Watching For 'Spray' And Other Tips For Navigating Icy Roads

Dec 12, 2013
Originally published on December 11, 2013 3:46 pm

The Northwest’s deep freeze is over for most of the region, but snow remains in some areas and winter is just arriving. That means more cold temperatures and potentially icy commutes in the months ahead.

Kent Hitchings, a sergeant with the Washington State Patrol, has more than 20 years on the job. And he has one word for winter driving in the lowlands of Puget Sound.

“Awful.”

Hitchings says winter road conditions here are treacherous, even compared to his native Iowa.

“It was just a different type of snow," says Hitchings. "The wet, damp snow here combining with our freezing level temperatures just kind of makes that instant ice. It’s just a challenge.”

That's what Northwest lowland winters serve up on a regular basis -- especially on bridges, overpasses and on-and-off ramps. That’s when cars go slipping and sliding.

In the moment, we often panic and brake or steer too hard and end up in the ditch -- or worse. The trick on ice is to apply a light touch and not over-compensate.

But what if conditions suddenly change and you’re driving at freeway speeds?

“It’s tough," says Hitchings. "You’re basically going to have to ride that one out.”

Which is why Sgt. Hitchings and his colleague, Trooper Darren Wright, say drivers need to do a better job of anticipating the conditions. Wright has patrolled Washington’s Snoqualmie Pass area for nearly 23 years and says he’s never run off the road.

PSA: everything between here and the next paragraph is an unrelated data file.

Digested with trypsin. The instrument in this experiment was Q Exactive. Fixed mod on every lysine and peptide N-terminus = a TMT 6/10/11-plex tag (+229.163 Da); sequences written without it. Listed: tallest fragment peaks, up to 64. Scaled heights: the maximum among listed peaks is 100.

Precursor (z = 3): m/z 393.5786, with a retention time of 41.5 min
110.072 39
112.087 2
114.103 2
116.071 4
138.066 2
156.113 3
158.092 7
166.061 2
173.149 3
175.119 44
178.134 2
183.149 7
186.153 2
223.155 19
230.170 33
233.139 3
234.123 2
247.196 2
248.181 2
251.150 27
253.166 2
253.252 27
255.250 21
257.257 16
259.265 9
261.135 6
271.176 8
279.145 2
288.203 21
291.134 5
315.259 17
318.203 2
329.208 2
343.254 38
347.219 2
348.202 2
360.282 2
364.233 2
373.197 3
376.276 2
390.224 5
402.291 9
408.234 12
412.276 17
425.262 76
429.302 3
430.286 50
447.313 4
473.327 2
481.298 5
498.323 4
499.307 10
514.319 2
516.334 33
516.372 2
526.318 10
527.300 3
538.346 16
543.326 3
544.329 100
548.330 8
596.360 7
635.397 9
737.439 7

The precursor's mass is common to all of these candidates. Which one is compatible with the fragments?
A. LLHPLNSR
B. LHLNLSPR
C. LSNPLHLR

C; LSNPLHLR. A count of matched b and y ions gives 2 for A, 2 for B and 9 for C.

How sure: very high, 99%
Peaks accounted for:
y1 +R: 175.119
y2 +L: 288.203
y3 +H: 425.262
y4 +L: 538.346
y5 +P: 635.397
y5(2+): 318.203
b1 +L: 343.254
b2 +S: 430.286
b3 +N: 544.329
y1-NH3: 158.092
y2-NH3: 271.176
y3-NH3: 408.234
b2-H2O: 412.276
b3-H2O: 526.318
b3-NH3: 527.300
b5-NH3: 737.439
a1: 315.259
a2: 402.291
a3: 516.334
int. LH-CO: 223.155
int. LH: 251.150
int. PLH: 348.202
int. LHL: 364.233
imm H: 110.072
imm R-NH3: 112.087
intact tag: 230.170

“That leads me to believe that almost all of the collisions that are blamed on the conditions, the snow and the ice are preventable,” he says.

Trooper Wright says his magic formula for not crashing is: drive the conditions and buy a set of good tires. This time of year the Patrol uses ultra-grip winter tires, but not studs.

Trooper Wright also offered a couple of handy tips. If you’re not sure if the road is wet or icy, look to see if there’s road spray coming off the tires of nearby cars.

“It’s not foolproof," he says. "But if you see a wet road and there’s no spray coming up there’s a very good chance that it is frozen.”

Tip number two is a state of mind: give yourself permission to be the slow poke in the slow lane.

“There’s many times I’ll be doing anywhere between 5 and 10, 15 miles per hour down the freeway because that’s what the conditions warrant,” says Wright.

Advice from a guy who’s paid to speed.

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